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Signing of symbolic document marks ongoing German commitment to survivors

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BERLIN (JTA) — German and Jewish officials signed a symbolic document marking Germany’s ongoing commitment to aging survivors

In ceremonies Thursday at The Jewish Museum, Julius Berman, the chairman of the Conference on Jewish Material Claims Against Germany, joined German Finance Minister Wolfgang Schauble in signing the agreement, which marked 60 years since West Germany first agreed to pay reparations to Holocaust survivors.

Attending the ceremony were survivors, German government officials and representatives of the Claims Conference who have been involved in negotiations for compensation over the decades.

In all, about $70 billion in compensation has been paid in the form of pensions, one-time payments, home health care and other benefits for survivors around the world.

This summer, payments also were approved for Jews in the former Soviet Union who had to flee the oncoming German army in 1941 — "flight victims," explained Stuart Eizenstat, a longtime Claims Conference special negotiator.

Eizenstat told JTA he was most impressed over the years with "self-initiated" soul searching by German ministries, leading to publications exposing the role of various ministries during World War II.

"They have incorporated the notion of doing justice, not only in financial terms [through compensation] but in terms of making sure that this history is fully understood," said Eizenstat, a top official in the Carter and Clinton administrations.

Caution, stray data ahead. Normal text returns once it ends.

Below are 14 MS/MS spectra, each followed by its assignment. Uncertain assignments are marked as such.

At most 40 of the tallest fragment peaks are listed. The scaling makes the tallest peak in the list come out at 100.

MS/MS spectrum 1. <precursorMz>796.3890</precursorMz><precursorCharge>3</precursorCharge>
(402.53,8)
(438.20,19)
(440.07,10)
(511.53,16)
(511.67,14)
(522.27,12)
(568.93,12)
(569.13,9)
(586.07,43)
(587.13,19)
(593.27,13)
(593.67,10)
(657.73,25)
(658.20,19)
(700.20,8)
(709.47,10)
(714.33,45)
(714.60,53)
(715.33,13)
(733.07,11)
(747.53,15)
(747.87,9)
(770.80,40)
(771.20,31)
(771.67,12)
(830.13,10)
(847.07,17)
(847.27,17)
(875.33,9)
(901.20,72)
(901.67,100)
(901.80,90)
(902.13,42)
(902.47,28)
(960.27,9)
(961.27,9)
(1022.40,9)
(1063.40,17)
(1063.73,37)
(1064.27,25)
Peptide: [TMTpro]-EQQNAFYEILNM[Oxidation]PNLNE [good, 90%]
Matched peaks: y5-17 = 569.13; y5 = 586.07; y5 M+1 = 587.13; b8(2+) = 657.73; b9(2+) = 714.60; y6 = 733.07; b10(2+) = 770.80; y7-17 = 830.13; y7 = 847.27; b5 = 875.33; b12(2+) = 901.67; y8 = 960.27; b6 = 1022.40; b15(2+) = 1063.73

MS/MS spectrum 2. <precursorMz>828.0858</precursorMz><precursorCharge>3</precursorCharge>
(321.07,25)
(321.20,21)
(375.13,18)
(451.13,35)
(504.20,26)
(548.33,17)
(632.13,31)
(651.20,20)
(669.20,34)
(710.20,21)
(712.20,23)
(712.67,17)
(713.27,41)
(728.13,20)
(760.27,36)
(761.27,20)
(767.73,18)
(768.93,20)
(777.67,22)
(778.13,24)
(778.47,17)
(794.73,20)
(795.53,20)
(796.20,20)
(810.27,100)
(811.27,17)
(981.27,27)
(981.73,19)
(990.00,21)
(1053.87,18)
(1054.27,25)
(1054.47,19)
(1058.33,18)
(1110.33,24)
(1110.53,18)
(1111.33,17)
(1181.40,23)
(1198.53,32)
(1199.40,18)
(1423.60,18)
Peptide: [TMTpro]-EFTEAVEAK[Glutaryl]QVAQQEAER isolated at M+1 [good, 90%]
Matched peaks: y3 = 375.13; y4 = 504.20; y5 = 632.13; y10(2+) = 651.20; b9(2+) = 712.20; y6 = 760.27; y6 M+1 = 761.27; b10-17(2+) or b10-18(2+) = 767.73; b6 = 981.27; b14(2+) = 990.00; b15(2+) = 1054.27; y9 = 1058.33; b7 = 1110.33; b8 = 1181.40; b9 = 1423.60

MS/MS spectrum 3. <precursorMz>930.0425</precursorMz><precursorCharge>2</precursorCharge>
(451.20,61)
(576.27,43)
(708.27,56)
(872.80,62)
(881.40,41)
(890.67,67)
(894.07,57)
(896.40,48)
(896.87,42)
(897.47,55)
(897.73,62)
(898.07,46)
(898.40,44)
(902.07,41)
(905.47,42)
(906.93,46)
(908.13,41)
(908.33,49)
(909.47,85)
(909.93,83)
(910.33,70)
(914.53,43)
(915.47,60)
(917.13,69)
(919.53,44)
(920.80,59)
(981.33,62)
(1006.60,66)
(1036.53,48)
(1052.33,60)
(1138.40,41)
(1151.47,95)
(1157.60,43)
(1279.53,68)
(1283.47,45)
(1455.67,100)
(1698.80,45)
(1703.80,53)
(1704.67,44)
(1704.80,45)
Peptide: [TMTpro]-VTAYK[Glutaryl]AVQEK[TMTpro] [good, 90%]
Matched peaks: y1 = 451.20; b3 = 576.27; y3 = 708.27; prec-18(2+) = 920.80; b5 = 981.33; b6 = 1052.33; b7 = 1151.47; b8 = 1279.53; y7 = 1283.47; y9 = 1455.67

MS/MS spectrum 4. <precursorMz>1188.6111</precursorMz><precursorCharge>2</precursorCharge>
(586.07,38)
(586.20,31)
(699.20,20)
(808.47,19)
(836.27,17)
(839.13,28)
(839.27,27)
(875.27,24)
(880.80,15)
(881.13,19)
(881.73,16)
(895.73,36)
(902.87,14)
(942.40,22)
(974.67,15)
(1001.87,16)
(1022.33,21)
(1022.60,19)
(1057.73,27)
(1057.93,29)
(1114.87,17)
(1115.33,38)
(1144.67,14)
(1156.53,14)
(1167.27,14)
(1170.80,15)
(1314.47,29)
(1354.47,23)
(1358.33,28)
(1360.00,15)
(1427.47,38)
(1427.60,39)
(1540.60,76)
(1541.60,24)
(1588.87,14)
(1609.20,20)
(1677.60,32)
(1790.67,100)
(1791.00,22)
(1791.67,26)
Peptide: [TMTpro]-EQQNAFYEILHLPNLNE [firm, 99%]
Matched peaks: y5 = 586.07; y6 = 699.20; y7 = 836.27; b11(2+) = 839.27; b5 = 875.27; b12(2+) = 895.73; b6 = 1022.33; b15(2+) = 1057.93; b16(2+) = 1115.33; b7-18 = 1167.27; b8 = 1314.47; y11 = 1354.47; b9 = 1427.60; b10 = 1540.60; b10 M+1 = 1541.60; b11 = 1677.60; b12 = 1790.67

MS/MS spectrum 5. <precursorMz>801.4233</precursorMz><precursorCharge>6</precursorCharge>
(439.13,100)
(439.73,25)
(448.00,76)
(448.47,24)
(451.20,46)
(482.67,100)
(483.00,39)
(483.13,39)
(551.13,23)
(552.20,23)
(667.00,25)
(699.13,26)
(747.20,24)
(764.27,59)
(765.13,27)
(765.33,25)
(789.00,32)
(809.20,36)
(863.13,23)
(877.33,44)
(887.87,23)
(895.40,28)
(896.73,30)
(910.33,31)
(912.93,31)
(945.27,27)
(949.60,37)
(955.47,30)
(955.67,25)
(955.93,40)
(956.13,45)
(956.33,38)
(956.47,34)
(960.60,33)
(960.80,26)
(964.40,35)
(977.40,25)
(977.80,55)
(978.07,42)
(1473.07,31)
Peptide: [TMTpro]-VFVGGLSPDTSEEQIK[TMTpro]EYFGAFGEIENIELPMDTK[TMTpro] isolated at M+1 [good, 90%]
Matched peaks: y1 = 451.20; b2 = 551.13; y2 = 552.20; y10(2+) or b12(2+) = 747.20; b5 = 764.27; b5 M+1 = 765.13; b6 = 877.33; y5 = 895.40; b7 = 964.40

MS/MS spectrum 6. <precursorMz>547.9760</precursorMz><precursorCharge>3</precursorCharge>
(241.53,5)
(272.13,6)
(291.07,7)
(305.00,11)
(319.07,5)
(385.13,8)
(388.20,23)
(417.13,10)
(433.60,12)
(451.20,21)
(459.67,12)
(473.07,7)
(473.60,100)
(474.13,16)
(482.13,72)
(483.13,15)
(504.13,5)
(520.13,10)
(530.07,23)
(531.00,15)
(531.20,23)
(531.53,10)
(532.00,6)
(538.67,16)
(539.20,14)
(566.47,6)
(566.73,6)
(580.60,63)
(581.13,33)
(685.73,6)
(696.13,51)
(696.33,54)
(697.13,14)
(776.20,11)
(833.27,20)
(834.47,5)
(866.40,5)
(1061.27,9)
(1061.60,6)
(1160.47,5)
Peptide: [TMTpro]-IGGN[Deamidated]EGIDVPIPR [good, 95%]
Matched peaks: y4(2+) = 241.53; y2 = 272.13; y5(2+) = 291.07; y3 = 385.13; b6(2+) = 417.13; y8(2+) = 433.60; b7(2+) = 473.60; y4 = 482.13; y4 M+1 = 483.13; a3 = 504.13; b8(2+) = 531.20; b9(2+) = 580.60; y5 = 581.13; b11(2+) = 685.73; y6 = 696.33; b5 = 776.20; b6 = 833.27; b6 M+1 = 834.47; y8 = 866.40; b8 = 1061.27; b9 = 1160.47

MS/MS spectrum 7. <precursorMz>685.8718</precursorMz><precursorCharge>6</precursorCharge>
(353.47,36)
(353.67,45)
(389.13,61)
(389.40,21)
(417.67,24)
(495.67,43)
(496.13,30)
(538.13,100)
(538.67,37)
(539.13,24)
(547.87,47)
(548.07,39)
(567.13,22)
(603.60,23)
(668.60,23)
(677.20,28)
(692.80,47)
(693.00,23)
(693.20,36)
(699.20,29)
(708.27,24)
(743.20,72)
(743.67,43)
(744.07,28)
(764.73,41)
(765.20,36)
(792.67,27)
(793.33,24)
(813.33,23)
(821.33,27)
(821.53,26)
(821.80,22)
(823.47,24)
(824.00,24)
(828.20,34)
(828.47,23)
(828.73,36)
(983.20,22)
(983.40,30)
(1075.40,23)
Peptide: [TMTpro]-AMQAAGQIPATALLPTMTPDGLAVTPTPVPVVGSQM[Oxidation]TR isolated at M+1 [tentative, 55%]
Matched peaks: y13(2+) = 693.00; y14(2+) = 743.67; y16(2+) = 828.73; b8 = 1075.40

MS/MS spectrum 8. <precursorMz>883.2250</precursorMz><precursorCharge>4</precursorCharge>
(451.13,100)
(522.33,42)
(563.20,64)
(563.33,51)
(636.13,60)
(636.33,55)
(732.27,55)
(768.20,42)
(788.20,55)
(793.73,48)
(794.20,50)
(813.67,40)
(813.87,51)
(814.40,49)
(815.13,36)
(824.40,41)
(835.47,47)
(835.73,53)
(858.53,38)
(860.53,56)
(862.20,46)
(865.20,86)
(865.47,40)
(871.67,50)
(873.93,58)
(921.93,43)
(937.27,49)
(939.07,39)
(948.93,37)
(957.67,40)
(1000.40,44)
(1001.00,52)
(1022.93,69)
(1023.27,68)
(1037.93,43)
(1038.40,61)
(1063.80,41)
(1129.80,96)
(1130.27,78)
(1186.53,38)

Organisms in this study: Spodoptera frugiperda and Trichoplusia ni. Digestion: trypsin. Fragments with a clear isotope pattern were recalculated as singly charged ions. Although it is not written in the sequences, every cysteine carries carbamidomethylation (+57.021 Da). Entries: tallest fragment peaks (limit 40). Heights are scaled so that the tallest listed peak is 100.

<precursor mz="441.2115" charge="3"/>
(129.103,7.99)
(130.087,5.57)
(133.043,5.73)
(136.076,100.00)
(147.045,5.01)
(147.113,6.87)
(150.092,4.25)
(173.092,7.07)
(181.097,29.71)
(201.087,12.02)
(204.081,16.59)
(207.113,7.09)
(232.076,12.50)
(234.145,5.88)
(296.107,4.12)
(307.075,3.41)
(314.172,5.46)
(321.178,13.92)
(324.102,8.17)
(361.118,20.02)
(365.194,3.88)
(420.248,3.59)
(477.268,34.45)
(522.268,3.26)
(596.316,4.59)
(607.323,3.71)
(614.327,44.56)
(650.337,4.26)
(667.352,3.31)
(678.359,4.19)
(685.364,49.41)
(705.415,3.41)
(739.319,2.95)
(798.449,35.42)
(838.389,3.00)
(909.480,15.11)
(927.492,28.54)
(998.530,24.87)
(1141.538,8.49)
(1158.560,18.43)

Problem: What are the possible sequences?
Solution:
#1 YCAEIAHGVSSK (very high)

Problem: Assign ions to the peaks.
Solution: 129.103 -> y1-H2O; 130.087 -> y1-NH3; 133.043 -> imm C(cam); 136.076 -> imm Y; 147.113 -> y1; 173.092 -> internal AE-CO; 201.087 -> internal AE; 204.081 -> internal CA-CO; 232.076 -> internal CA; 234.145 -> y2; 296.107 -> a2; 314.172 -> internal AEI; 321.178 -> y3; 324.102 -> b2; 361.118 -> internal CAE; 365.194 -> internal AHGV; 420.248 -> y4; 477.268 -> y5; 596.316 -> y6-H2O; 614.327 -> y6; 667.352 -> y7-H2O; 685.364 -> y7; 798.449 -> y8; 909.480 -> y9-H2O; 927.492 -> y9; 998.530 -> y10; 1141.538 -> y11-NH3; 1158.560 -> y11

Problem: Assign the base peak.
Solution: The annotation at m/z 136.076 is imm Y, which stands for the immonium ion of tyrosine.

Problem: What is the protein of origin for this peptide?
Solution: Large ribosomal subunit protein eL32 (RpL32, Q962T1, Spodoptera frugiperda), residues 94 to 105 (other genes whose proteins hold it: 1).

Berman said Thursday’s agreement was a way for Germany to tell its own people "that it is not over; that they have a continuing  obligation as long as there is a single survivor living, to do whatever we can to make their life more comfortable in their last days, weeks and years."

He recalled visiting an elderly survivor in Ukraine who was bedridden, with no one to help her get to her outhouse in the back yard. It drove the message home, he said, that many survivors urgently require home care — especially those who were torn from their homes as children and don’t ever want to leave again.

Among several local survivors invited to the ceremony was Mark Wsyelyubskiy, 82, who moved to Potsdam from Minsk in Belarus 10 years ago. While he received a one-time payment as a "flight victim," his younger sister, Svetlana Dishovaya, who still lives in Minsk, only just became eligible. The siblings had fled their hometown of Bobrusk with their mother as war broke out; they were later reunited with their father.

Today, he said, "life is very hard for my sister," Wsyelyubskiy told JTA. "She gets a small pension. So this will be very important to her."

Among Thursday’s speakers were Berman; Eizenstat; Schauble; Jewish Museum Director Michael Blumenthal; Claims Conference treasurer Roman Kent; Claims Conference Executive Committee Chairman Reuven Merhav; and Werner Gatzer, state secretary of the ministry of finance.

In his remarks, Gatzer said he promised an elderly Auschwitz survivor in New York that he would tell his children about their meeting.

"She told me that the help is good, but if you tell your children about this, it is the best thing you can do," he said.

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